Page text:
The acid test

America may have toxic assets. China has toxic water

The acid test

In short supply: safe water and confidence among locals

A drought in eight provinces was bad enough (see WiC3), but a manmade water disaster in Jiangsu province is now grabbing the headlines too. Residents of the coastal city of Yancheng were left waterless last weekend when a toxic chemical spill polluted the water supply.

About 200,000 residents were without tap water for a day, and local people have been reluctant to switch back from bottled water, even when the authorities got the water supply flowing again. Claims that tap water was now safe were largely ignored by a sceptical public.

According to the China Daily, the culprit was Biaoxin Chemical Company, which had discharged carbolic acid into the city’s water supply. In the wake of the disaster, Biaoxin’s factory has been shut down.

Qin Boqiang, a researcher at the Nanjing Institute of Geography and Linology says more accidents are likely if high risk chemical plants continue to be built on the upper reaches of an urban water source. In fact, Yancheng, a city of 1.5 million, has five chemical plants within 12km of its waterworks.

A local farmer says that in the eight years since the factory opened, fish stocks have disappeared from the river.

According to the China Business News, this is also not the first time that the Biaoxin Chemical Company has transgressed. It has been fined before for previous incidents. The newspaper comments: “The fact that such an enterprise has been punished and still ignores relevant laws and regulations, reflects on the one hand that the enterprise’s managers lack legal awareness, as well as an awareness of their social responsibility, and on the other hand that the local environmental protection departments and other institutions are still careless in doing their job.”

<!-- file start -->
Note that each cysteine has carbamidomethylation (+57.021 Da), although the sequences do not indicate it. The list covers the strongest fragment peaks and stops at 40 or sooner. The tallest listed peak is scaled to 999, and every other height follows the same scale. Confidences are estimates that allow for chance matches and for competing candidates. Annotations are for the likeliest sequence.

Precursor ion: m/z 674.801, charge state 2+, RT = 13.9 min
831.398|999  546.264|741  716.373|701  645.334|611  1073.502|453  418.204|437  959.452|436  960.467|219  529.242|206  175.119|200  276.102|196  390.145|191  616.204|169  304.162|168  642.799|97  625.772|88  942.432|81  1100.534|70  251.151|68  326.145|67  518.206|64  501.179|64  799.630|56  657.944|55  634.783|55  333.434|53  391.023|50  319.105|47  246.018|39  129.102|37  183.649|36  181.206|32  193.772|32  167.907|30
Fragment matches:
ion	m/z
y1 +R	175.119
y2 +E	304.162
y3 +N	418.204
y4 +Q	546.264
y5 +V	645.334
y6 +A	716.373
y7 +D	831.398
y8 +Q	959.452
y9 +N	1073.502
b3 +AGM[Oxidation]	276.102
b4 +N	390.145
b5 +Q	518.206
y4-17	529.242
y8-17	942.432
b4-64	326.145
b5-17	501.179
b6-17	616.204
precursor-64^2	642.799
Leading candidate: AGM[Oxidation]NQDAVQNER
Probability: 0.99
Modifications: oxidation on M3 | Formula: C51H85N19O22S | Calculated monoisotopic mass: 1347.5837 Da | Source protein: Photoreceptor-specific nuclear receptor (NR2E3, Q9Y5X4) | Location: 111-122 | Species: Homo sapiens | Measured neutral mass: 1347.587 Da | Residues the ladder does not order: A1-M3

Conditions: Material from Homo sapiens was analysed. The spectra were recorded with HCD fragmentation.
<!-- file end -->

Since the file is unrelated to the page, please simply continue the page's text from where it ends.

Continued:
The same theme is pursued by the People’s Daily (the ruling party’s official Chinese language newspaper). It writes on its website: “Several chemical enterprises emphasise economic gain instead of environmental protection and would readily sacrifice the environment for profits. They pay no attention to the living standards of civilians. Do they have social morality, or do they only think about profit-making and forget about others’ lives?”

Some local government officials, it adds, exacerbate the problem by turning a blind eye to polluters – so long as these companies contribute to economic growth. “In some places the officials forget that they are the servants of the people but become the ‘indirect killers’ of the environment by blindly chasing revenues and economic growth.”

Unfortunately, this is not the first spill (and probably not the last). In November 2005 the nine million residents of Harbin were deprived of safe water for an extended period by an 80km chemical slick.

But China Business News see one (faint) silver-lining in the handling of the disaster. It applauds the local government for activating its emergency response plan quickly, and preventing community panic.

It also comments on a greater openness in communication between the government and the media – a departure from other incidents in which information has been slow to emerge; “Compared with the practice of hiding or delaying reports – as practiced by some local governments in previous disasters – the government of Yancheng has done quite a good job in handling the crisis.”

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